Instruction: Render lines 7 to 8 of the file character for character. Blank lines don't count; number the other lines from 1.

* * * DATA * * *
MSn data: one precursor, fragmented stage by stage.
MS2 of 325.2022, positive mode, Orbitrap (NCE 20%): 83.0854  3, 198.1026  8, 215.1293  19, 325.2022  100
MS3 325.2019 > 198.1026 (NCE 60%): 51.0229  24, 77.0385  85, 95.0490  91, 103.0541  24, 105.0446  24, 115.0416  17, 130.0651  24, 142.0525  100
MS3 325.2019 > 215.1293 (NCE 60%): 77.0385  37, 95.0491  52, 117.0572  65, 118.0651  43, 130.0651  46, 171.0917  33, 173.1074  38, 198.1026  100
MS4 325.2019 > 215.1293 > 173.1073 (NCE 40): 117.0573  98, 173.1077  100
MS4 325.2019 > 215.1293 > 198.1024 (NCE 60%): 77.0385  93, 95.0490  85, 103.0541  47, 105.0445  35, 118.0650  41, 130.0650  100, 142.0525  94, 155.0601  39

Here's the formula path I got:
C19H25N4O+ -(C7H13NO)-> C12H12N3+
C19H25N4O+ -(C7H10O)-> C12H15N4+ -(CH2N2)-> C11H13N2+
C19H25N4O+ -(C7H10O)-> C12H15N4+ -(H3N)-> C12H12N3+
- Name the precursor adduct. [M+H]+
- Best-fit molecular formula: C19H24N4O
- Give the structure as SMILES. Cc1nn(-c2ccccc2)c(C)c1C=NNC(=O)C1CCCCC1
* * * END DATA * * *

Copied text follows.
Here's the formula path I got:
C19H25N4O+ -(C7H13NO)-> C12H12N3+